Moorhead youth hockey program aims to help ‘break the ice’ on mental health issues

“Don’t take swimming lessons when you’re drowning, and don’t talk about mental health when you’re in crisis,” said M3 founder Amber Ferrie.

It’s no surprise that hockey moms started this program. There are hats all over Morehead, urging skaters to break the ice. Many of them erupted after the death of Elle Johnson, who was Spud and Cooper who committed suicide.

“Don’t be embarrassed, because everyone has it at some point, and you just have to tell a trusted parent, or someone that you feel love for them and everything will be OK,” hockey player Weston Rosenfeldt said.

Thanks to an Offutt Family Foundation grant, M3 is now able to participate in hockey tournaments in December that focus on mental health. The Eli Johnson Memorial Squirt Championship is the weekend of December 4th in Morehead.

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“There will be mental health professionals in the building (during the tournament), and each team will talk about the team (about) what to do when you need help, (and) what to do when a friend needs help,” Ferry said. “(There’s) a lot of material stuff coming home with the kids. Not just brochures and flyers, but bracelets that open up a conversation so that parents at home can say, ‘Hey, tell me about that, what’s that, you know what that’s, what that means’ is yours? “

There is now a research-proven curriculum for these kids, and there will also be an app, all designed to let kids know that it’s okay not to be unwell.

“We want them to realize that mental health is not a terrible, great thing,[and]it is just about forming relationships and managing big emotions,” said Kelly Gast, M.D., a mental health practitioner. “We’re really trying to make it natural, have them talk and hopefully be like, ‘This is nothing out of the ordinary.'”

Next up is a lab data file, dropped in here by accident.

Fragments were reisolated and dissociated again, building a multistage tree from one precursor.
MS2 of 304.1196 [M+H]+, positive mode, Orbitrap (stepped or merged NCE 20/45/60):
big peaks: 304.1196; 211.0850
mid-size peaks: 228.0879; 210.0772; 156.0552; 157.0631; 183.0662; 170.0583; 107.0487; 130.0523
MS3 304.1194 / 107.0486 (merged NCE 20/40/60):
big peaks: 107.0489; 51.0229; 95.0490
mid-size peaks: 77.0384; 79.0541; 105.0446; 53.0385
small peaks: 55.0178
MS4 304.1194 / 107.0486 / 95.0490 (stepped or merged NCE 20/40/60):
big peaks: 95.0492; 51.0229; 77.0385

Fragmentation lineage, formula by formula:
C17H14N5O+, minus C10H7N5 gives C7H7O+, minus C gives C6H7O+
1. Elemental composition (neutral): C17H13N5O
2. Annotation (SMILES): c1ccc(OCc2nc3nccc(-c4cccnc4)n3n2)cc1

“I think it’s great and it’s something that hasn’t been done before,” said hockey father Thad Stafford.

Stafford is a former police officer in Morehead and knows all about it. Public DUI arrest, job loss, but then got help.

“It really gave me a way to be a little more comfortable — because it’s private stuff,” Stafford said. “This helps me with my recovery and the struggles I’ve dealt with in terms of mental health and addiction.”

He has kids into sports, he’s a coach, and nothing makes him happier than seeing mental health become part of Moorhead Youth Hockey.

The project is so attractive that even other cities are looking into the program. The hope is that M3 will build trust and motivate young players, but also let them know that there is a welcoming safety net and hundreds of people willing to listen and step in.

“I think it would be easier to talk about it now, because people are more open to listening than they were a couple of years ago,” said Sam Cragg, Pewy hockey player at Morehead.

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